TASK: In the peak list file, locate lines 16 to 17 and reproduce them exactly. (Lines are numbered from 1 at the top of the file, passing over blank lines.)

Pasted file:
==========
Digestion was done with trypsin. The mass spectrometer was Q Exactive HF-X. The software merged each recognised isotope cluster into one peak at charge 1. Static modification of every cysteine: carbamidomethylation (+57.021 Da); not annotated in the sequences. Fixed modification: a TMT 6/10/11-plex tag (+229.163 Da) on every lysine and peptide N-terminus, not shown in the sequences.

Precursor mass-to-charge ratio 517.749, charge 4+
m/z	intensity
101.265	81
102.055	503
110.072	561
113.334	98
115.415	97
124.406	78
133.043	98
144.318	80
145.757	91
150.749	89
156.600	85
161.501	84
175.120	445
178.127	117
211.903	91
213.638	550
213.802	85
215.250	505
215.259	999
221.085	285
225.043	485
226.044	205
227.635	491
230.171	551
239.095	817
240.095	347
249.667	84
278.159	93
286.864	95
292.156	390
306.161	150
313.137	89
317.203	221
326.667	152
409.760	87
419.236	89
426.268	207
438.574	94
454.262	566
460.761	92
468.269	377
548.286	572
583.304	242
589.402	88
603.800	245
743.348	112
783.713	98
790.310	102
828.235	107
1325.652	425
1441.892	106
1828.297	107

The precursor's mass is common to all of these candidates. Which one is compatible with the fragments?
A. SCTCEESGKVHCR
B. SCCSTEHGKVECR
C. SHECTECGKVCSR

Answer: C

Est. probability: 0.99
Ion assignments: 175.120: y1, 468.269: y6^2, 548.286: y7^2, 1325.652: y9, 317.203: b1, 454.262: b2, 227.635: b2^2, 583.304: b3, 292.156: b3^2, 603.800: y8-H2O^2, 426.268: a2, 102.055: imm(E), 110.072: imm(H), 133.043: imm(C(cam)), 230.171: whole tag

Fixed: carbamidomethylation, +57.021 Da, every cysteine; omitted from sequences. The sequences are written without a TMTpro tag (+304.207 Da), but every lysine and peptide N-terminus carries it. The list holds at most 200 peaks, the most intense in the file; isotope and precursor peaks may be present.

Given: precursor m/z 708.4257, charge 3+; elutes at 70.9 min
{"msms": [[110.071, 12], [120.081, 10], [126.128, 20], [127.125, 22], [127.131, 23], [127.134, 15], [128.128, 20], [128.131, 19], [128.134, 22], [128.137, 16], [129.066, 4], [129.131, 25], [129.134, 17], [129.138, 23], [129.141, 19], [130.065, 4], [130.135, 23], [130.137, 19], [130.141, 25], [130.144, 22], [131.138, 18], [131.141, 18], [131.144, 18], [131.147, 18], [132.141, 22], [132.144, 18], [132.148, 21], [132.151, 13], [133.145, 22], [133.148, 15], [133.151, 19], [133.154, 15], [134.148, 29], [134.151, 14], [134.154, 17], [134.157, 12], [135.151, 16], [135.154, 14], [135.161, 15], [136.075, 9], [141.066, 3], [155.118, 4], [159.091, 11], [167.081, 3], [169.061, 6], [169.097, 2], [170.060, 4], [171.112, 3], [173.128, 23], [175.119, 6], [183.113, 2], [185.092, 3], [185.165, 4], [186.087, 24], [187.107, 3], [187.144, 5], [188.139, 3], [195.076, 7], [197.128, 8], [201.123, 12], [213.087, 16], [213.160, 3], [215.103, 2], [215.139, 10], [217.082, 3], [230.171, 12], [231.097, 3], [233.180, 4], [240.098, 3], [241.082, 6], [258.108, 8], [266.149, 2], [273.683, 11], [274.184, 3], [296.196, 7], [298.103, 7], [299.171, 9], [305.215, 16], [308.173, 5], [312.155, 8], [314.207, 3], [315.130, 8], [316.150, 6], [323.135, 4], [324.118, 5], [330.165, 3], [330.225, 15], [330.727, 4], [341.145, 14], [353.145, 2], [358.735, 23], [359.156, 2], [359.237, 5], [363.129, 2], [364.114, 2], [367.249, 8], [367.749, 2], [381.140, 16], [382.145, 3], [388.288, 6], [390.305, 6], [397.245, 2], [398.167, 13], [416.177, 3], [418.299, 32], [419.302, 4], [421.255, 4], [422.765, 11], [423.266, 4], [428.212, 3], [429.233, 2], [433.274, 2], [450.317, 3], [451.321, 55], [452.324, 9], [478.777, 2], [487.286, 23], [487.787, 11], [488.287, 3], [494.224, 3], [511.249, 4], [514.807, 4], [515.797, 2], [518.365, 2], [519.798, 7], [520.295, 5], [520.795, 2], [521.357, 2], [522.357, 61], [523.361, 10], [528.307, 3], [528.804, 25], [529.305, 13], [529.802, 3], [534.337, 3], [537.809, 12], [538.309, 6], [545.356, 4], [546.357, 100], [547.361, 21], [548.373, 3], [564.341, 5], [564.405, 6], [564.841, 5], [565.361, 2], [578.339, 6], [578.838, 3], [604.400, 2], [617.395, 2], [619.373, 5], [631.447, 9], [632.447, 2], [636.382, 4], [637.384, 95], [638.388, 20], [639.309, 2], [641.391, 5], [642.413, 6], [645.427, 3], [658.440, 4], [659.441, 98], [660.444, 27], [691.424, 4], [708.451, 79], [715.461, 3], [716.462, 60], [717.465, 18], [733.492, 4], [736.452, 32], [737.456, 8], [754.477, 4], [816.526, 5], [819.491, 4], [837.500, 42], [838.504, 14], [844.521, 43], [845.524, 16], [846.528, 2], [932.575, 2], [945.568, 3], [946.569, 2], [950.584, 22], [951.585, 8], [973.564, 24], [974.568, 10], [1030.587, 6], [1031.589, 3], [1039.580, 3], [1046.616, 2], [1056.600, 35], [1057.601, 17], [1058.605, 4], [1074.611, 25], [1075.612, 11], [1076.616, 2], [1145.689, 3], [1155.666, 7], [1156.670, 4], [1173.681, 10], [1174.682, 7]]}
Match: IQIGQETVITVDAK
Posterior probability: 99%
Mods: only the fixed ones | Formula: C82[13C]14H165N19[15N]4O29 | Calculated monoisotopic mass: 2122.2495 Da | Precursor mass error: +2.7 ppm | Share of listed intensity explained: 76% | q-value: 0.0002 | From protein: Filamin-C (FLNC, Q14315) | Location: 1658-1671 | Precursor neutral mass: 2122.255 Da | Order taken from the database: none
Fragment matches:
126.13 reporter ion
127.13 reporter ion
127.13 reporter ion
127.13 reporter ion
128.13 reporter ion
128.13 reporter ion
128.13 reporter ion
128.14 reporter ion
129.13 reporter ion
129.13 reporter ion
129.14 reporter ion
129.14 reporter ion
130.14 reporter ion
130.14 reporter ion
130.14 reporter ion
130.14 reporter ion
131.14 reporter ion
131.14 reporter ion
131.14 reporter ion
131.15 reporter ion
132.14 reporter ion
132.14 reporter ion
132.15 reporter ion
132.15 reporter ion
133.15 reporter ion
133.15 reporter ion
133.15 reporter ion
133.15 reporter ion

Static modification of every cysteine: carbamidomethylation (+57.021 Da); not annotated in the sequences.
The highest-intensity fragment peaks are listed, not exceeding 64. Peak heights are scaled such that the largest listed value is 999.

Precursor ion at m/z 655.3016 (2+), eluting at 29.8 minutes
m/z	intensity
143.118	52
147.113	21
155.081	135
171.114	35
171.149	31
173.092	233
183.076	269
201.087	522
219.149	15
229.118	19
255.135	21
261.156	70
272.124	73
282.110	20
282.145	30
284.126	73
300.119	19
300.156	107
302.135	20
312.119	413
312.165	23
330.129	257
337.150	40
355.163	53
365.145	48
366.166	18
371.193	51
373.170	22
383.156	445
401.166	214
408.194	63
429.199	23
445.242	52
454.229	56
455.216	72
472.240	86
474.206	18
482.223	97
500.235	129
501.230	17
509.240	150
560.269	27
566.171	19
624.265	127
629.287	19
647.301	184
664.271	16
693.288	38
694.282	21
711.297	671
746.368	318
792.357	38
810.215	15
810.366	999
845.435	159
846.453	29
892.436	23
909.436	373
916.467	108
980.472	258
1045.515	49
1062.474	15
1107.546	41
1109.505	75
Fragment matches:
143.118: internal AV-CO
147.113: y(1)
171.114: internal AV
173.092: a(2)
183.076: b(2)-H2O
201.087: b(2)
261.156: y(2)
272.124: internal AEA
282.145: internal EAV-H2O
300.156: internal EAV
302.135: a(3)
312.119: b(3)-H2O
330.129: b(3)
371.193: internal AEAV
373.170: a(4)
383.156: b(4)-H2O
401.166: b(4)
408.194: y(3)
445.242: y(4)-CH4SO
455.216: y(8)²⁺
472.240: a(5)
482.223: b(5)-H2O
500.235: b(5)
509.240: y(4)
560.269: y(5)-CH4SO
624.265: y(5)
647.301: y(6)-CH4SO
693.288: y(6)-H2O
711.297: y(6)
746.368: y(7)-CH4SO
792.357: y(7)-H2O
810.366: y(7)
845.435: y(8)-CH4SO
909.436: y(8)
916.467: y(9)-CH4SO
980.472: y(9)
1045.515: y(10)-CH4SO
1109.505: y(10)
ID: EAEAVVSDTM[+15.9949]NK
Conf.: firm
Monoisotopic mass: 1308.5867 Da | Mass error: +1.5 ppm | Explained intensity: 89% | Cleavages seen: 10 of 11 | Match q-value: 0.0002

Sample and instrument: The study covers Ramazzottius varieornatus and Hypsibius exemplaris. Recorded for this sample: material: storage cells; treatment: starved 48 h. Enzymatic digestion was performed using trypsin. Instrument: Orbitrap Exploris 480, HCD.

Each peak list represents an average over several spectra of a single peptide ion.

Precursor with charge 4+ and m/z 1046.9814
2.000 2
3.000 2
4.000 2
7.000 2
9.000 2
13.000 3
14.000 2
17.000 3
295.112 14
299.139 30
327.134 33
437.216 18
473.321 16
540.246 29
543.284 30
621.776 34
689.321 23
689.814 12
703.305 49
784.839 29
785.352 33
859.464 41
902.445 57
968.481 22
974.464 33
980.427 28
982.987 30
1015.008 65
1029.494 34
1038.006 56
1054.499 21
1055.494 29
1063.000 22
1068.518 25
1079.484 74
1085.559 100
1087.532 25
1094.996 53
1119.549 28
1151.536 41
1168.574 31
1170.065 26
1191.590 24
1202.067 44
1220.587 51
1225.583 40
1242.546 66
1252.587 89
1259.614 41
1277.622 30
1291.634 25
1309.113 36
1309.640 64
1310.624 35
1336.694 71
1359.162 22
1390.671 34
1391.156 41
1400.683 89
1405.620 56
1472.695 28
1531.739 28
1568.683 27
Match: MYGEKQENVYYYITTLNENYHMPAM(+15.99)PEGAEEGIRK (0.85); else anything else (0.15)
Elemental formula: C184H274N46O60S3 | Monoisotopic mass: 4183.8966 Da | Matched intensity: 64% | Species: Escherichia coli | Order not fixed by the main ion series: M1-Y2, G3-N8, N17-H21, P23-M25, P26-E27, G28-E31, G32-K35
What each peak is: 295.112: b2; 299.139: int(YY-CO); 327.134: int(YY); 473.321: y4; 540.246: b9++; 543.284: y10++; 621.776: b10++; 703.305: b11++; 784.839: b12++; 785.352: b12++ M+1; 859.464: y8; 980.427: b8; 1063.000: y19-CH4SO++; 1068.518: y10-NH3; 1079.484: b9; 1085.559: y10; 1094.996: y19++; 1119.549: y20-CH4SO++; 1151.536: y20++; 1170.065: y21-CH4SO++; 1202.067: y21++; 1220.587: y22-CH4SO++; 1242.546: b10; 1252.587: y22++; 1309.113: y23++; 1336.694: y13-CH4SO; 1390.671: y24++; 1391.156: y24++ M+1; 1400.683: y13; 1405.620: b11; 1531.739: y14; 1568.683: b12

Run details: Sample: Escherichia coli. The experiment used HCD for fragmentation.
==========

175.120	445
178.127	117